In use, the tip cap 300 is placed over the body tip 120 of probe body 100. Bores 312 and 324 admit body tip 120 and part of tube portion 110 of probe body 100. Ideally, the distal end of tube portion 110 is located within resilient sleeve 330 when probe body 100 is fully inserted within tip cap 300. Due to the sizing of bore 312, probe body 100 moves easily within tip cap 300 when locking ring 300 is in the open position. However, when locking ring 340 is moved into the locked position, reduced inner diameter 342 is forced over a portion of clamping flange 310 which has a larger outer diameter than that of 342. Therefore, arucate tines 316 are forced to flex radially inward, causing resilient sleeve 330 to seal against tube portion 110 of probe body 100. This action locks the tube portion 110 in place against plug rod 200, further preventing the migration of acoustic gel proximally from body tip 120.

The tip cap of the present embodiment is particularly advantageous because the force exerted by arcuate tines 316 upon probe body 100 is distributed evenly, and across a wider surface area by resilient sleeve 330. This prevents pressure points from forming in tube portion 110 which may cause damage thereto and ensures a complete seal between the tube portion 110 and plug rod 200 about the entire circumference thereof. Further, the ability to lock tip cap 300 after insertion of probe body 100 prevents the unintended compression of body tip 120 which may cause gel to exit body tip 120.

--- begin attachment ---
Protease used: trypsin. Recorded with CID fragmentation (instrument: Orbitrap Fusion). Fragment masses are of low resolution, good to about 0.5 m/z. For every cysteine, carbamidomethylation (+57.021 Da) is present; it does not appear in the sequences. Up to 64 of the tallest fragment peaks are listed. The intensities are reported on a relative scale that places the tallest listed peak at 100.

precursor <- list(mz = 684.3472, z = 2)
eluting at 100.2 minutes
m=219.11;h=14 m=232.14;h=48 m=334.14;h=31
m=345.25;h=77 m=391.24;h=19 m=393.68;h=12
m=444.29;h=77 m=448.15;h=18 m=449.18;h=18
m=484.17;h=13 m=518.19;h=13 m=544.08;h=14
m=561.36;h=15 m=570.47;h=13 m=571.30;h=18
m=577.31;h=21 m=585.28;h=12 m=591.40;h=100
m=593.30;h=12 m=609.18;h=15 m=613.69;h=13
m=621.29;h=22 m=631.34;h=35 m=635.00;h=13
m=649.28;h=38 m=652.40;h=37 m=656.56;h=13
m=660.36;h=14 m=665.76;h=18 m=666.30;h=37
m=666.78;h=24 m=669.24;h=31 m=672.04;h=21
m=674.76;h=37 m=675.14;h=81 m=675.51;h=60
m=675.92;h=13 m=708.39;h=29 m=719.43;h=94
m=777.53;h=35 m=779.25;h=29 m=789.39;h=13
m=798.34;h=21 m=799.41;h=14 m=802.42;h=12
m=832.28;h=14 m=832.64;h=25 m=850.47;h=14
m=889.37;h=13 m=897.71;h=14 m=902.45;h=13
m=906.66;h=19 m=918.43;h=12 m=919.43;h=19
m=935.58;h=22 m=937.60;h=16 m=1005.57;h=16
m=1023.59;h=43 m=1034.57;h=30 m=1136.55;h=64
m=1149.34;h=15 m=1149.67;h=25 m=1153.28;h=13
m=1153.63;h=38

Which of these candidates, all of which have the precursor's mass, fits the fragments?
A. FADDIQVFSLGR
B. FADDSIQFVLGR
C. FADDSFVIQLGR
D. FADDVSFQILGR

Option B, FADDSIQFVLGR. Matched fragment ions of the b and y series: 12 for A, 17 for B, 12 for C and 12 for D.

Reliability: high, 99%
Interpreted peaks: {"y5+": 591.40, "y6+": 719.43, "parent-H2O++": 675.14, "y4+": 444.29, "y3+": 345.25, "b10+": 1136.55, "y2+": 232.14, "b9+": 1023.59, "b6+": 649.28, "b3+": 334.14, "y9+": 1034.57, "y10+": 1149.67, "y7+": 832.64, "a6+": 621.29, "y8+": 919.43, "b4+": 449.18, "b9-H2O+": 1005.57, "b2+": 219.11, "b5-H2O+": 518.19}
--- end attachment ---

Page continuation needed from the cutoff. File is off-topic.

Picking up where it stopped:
A further advantage of the tip cap of the present embodiment is realized during sterilization of the probe body 100. Preferably, the outer surface of probe body 100 requires sterilization prior to use. Because any surface that contacts probe body 100 must therefore also be sterile, tip cap 300 and probe body 100 are preferably sterilized together in the same operation. A preferred method of sterilization involves the placement of the probe body 100 into a hermetically sealed chamber, subsequently evacuating the chamber, and then filling the chamber with a sterilizing gas. This process, particularly the evacuation step, causes expansion of the body tip 120, particularly when the interior of probe body 100 is exposed to atmospheric pressure. During this phase, expansion of the body tip 120, which might otherwise result in damage or rupture, is restricted by bore 324 which is advantageously only slightly larger than the unexpanded diameter of body tip 120. A further advantage is realized by hole 326, which allows the egress of air during insertion of probe body 100, and also permits the ingress of sterilizing gasses during the sterilization process.

When needed, plug rod assembly 200 may be removed from probe body 100 by pulling. As tubular rod 210 is withdrawn from probe body 100, vacuum created within probe body 100 is relieved by air which enters the probe body via hollow passage 212. This avoids disturbance, or withdrawal of excessive gel material during removal of the plug rod assembly 200. When the plug rod assembly is fully withdrawn, probe body 100 is ready for use.